Jobs for all, Jobs for all!
Unemployment has to go!
Give us a jobless recovery, we'll put you in the snow.

No country however rich
Can afford the waste
Of its human resources!
Caused by vast unemployment
Is our greatest extravagance.
Morally it is
The greatest Menace to our Social Order

Jobs for all, Jobs for all!
Unemployment has to go!
Give us a jobless recovery, we'll put you in the snow!

To the tune of I Have a Little Dreidel

We had an economy with more jobs
Some provided good fair pay
Oh jobs, jobs jobs
Why did 8.2 million of you go away?
Oh jobs jobs jobs
We miss you here this day
Oh jobs jobs jobs
Come back to us today

10 Hard Truths About War for Veterans Day (and Every Other Day)

BY NORA EISENBERG originally posted at Alternet

Veterans Day, which Americans celebrate on November 11, was originally called Armistice Day, to commemorate the cessation of fighting in the Great War of 1914-1918. In the United States, the idea that this was “the war to end all wars,” (a phrase coined by H.G. Wells in a pamphlet of that name and echoed by Woodrow Wilson with equal earnestness) was challenged by an outspoken and persecuted peace movement, including poor farmers and black Americans conscripted at disproportionate rates.

Most Americans may have accepted the justification at the war's start, but by the war's end, with a U.S. body count of 117,000 and double that in serious injuries (and 37 million casualties overall on both sides, 16 million deaths and 21 million wounded), the signing of the Armistice by Allies and Germans at the 11th hour of the 11th day of the 11th month of 1918 was met with celebration that it might mean a true “end of war.” In 1919, a year later, Armistice Day was established to celebrate "the resumption by the people of the United States of peaceful relations with other nations, which we hope may never again be severed."

After World War II and the Korean War, and the start of a heated Cold War, it was clear to the government that an armistice and peace were not in sync with the times. In 1954, Congress changed the name of the November 11 holiday to Veterans Day, exchanging peace for celebrating patriotic valor, and the ultimate sacrifice of life, limb and health in battling for one's country.

Today's veterans are survivors of more than a half century of American wars—World War II, Vietnam, Panama, Grenada, the 1991 Gulf War (which has never been officially declared over), and the wars in Afghanistan and Iraq. As we celebrate our veterans this week, we would do well to remember the following realities that the public is barely aware of, but veterans know only too well:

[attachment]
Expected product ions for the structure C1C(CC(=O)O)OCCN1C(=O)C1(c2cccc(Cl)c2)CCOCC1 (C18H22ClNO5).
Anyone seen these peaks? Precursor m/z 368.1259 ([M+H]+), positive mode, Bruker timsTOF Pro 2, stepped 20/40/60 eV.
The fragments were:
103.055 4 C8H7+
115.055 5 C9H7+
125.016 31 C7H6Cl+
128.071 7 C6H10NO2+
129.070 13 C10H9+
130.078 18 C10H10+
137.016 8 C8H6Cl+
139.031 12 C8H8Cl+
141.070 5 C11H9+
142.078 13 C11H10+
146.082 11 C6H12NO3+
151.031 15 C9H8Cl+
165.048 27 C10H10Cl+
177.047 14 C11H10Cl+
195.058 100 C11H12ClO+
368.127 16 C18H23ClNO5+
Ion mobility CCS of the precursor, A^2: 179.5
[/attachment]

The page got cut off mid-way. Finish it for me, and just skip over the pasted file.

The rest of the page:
1) It took almost 50 years for the government to acknowledge the suffering of more than 200,000 U.S. veterans exposed to the herbicide Agent Orange, which the U.S. military used for a decade to defoliate forests and destroy food sources in Vietnam. Despite higher incidences of cancer, neurological, digestive, skin, lung and heart disorders along with miscarriages and birth defects, the DoD denied any linkage of exposure and disease, and disability claims, which veterans initiated in 1977 were mostly denied. By 1993 only 400 veterans exposed to Agent Orange had been granted some compensation.

Class action suits against companies like Monsanto and Dow Chemical settled out of court for small amounts. After much advocacy by veterans and their supporters, the 1991 Agent Orange Act was passed, allowing the VA to declare specific conditions "presumptive" to Agent Orange. This summer the list was expanded to include B cell leukemias, such as hairy cell leukemia, Parkinson’s disease and ischemic heart disease. Still, after five decades, compensation is small with the vast majority of awards at 20 percent or $243 montly.

2) Almost a third of the 700,000 veterans of the 1991 Gulf War suffer from a profound physiological disorder called Gulf War Illness (formerly Gulf War Syndrome). For almost 20 years, the DoD and VA insisted that psychological stress alone was the cause of the fatigue, mood disorders, cognition and memory problems, and disorders of every physical system as well as birth defects of veterans' children. To date, some 11,000 veterans have died from the illness, and most survivors continue to suffer chronic symptoms. In 2008, the Gulf War Research Advisory Committee (RAC) reported what veterans have known too well—that wartime toxins, not stress, caused profound physical illness in almost 300,000 veterans of Desert Storm.

RAC identified in particular a class of neurotoxins found in experimental anti-nerve gas pills that troops were forced to take upon threat of court martial, pesticides and sarin gas, which plumed for hundreds of miles when Iraq munition storage facilities known to contain nerve gas were exploded. RAC did not rule out vaccines or depleted uranium, pioneered during the Gulf War for its ability to penetrate most anything. Yet the RAC report's recommendations for immediate interventions and programs have not been followed, but rather remain the subject of further study by the Institute of Medicine.